How did that work out for you? I heard the same arguments against the iPad as well. They are still selling like hot cakes meanwhile the predictions of it's demise are looking just as laughable as that of the iPod and iPhone.
You may be too stupid to get the appeal of a smaller, less expensive iPad because it doesn't smell like Richard Stallman and run Linux. The rest of us, however, who are intrigued about the device but put off by it's price point just might be willing to try a smaller version of it at a less expensive price point to see if we like the concept before committing a larger sum to buy the bigger model. You know, just like the Mac Mini, low end iPods and the entry level $99 dollar iPhone.
1997 called. They want their functionality over ease of use mentality back. What is so hard to grasp about the concept that consumers want convenience first, functionality second? Time and time again in the tech industry we've seen superior technology beaten by convenience.
That's great that your $150.00 tablet can run 7 Linux distros and just about every piece of open source software that has ever been written. The $400.00 tablet from Apple that doesn't require a CS degree to run out of the box will outsell it 100 to 1.
Yeah, it's interesting isn't it. I think it's because it's become clear that the kind of big-ticket software that Microsoft has built itself on just isn't where the real money's going to be in a few years. It's reached a peak complexity-wise, features-wise, and usefulness-wise. Instead, collaborative service software (i.e. Google) will be the way a lot of businesses go, and consumers will go with small, cheap, and cheerful (i.e. the Apple App Store), and social network type stuff (Facebook and its successors). Portability is where it's at, and Microsoft has missed so many beats it can't catch up, especially because it means essentially cannibalising they big-ticket software business.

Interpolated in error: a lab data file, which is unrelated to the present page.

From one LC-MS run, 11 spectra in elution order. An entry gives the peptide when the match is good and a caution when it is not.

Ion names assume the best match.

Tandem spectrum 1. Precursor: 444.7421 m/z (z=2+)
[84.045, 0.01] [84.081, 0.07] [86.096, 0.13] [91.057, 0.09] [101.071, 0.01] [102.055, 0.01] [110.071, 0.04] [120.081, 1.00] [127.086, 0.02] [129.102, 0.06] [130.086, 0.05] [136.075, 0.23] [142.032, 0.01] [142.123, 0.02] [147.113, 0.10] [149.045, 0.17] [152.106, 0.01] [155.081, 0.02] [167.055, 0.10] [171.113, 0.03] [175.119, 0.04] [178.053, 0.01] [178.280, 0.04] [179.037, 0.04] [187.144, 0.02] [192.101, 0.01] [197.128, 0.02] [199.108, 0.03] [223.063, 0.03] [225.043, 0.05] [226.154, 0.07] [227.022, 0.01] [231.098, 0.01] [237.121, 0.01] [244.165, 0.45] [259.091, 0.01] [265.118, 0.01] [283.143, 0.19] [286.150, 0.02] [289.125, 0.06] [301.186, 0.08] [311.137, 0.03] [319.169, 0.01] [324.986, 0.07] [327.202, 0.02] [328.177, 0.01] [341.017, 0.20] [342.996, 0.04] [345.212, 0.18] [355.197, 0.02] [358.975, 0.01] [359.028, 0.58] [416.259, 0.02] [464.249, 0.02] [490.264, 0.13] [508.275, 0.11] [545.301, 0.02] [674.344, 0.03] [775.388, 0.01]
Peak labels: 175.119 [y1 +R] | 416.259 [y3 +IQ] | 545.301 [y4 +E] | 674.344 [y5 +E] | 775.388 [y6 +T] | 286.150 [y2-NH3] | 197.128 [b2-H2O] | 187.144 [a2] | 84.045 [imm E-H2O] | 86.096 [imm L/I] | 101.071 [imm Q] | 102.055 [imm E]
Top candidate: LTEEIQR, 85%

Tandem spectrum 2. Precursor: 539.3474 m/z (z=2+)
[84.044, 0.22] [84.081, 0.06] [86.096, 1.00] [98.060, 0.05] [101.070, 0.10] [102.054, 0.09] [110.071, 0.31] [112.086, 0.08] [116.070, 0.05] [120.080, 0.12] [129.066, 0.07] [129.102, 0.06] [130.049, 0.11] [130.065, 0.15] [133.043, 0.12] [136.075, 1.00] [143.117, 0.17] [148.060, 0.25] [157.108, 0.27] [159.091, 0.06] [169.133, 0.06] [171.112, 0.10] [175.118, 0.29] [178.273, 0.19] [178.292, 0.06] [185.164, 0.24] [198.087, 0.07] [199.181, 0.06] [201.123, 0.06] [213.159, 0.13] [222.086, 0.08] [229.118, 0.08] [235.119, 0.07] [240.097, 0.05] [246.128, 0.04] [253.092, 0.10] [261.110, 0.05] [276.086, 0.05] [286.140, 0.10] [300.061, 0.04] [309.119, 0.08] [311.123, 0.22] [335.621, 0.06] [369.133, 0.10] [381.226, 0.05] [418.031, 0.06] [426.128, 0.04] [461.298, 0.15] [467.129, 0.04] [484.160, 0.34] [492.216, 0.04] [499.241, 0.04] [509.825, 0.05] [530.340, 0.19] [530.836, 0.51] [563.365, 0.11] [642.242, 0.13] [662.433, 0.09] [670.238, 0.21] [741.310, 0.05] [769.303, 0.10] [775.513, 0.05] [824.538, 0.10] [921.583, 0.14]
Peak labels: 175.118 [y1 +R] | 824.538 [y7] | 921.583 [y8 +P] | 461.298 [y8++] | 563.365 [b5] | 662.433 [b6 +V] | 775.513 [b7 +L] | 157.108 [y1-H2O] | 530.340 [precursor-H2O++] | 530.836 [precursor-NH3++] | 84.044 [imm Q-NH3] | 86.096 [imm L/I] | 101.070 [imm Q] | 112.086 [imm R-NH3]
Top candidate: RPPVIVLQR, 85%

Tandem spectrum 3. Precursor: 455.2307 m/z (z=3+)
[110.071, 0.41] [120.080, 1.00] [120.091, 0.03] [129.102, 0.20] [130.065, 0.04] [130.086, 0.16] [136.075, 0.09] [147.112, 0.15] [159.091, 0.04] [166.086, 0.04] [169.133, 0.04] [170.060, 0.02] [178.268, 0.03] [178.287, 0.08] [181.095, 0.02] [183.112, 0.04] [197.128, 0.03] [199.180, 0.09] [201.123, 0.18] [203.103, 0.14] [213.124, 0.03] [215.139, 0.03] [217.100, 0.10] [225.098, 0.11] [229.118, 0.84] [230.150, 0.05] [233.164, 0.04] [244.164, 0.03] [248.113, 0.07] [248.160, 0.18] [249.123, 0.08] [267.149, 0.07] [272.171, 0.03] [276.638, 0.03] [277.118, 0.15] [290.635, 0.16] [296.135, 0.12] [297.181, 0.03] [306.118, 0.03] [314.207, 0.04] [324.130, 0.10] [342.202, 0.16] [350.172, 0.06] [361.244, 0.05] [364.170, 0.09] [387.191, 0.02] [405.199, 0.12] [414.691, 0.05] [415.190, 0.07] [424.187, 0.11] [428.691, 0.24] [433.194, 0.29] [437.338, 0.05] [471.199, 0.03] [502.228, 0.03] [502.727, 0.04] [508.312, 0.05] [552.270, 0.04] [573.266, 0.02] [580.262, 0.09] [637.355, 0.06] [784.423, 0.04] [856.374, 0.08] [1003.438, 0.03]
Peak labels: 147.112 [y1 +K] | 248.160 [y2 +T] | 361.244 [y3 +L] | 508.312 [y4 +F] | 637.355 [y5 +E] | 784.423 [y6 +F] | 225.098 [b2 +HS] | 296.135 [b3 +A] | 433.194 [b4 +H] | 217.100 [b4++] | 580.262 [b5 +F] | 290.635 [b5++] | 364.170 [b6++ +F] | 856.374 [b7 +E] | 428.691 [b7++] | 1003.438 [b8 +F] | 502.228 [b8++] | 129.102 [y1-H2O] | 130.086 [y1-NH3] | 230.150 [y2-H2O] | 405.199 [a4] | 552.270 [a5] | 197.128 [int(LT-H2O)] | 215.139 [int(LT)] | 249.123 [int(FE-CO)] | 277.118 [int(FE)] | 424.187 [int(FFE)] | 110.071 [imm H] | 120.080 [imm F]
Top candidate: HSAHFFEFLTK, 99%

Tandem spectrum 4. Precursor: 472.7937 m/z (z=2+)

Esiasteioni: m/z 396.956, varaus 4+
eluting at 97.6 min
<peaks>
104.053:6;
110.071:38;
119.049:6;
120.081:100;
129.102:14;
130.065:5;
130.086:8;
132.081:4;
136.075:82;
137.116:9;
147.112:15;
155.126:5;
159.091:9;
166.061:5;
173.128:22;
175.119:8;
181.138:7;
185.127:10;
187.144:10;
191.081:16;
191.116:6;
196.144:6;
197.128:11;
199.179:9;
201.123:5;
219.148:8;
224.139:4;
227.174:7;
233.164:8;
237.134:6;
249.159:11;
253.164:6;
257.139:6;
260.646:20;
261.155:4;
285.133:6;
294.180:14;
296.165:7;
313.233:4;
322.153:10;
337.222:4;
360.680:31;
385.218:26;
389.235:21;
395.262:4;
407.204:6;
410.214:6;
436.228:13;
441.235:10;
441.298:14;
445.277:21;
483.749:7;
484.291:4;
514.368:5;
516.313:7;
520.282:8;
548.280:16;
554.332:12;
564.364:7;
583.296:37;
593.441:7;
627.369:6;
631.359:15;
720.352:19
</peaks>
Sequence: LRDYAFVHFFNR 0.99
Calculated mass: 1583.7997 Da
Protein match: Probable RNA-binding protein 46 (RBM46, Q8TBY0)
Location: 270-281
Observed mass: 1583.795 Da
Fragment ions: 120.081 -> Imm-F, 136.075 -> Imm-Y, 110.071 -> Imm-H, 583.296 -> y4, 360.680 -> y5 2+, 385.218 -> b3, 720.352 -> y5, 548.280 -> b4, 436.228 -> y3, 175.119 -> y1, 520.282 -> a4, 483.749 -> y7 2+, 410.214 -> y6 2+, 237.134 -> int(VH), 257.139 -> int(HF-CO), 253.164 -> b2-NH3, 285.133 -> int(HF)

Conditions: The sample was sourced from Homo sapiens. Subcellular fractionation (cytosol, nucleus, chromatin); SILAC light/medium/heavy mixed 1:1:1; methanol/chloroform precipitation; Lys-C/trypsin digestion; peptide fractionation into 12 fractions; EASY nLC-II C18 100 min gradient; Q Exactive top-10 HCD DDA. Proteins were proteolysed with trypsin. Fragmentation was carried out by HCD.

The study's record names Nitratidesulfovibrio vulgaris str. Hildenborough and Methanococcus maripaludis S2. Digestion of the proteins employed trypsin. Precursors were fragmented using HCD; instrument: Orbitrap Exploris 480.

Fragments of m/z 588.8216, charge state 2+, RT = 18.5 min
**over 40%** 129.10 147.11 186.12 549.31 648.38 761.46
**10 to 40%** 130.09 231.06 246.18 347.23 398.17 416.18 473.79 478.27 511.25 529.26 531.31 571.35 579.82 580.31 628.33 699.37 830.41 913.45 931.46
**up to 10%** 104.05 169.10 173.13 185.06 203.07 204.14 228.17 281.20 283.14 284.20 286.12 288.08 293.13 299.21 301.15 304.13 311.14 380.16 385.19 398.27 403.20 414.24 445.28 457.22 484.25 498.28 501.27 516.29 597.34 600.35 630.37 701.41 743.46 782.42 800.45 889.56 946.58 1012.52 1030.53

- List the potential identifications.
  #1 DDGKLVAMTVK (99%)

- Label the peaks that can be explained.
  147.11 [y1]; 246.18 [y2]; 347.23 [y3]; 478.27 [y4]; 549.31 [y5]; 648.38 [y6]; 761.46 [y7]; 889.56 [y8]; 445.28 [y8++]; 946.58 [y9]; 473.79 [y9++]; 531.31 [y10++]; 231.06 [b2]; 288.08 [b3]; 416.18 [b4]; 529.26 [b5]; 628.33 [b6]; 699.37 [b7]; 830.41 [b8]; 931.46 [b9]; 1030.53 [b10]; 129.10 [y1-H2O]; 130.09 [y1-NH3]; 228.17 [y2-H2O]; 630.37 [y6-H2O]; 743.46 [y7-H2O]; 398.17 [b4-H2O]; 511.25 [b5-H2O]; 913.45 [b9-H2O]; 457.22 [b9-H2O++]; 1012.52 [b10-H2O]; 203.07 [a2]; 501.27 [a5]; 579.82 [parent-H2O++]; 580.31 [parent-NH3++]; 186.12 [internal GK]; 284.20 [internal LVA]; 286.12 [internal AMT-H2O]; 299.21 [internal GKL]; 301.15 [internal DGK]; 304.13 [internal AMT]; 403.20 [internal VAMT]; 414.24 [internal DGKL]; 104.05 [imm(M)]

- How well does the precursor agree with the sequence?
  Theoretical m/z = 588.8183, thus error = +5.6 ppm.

I think you're spot on in your analysis of where the consumer market is heading but when it comes to the business side of things office life is still dominated by standard desktop / laptop computing using big ticket software for most workers. I don't come across many businesses in my line of work where users don't have a desktop or laptop running Windows and Office in addition to one or more big ticket industry specific software applications with the one large noticable exception being the health-care industry where more and more providers are moving to tablets, which for doctors and nurses who aren't stationary makes perfect sense.
The idea that competition between Microsoft and Google in both the OS and search engine markets will end up hurting consumers in the end is completely and utterly laughable. It's the exact opposite of how the real world works. In the real world, when there is no competition, there is no incentive for a company to improve things for the consumer and that is what will hurt the consumer in the end. If the consumer wants what the company has got there aren't any real alternatives.
Now along comes another company who wants to compete with them and suddenly there is an incentive to either improve the quality of the product, lower the price of the product, or both. If one company doesn't, and both companies are genuinely battling for market share, then the other company eventually will and that forces a cycle of response and counter response that is ultimately very good for the consumer.
Any sufficiently advanced bug is indistinguishable from a feature. -- Rich Kulawiec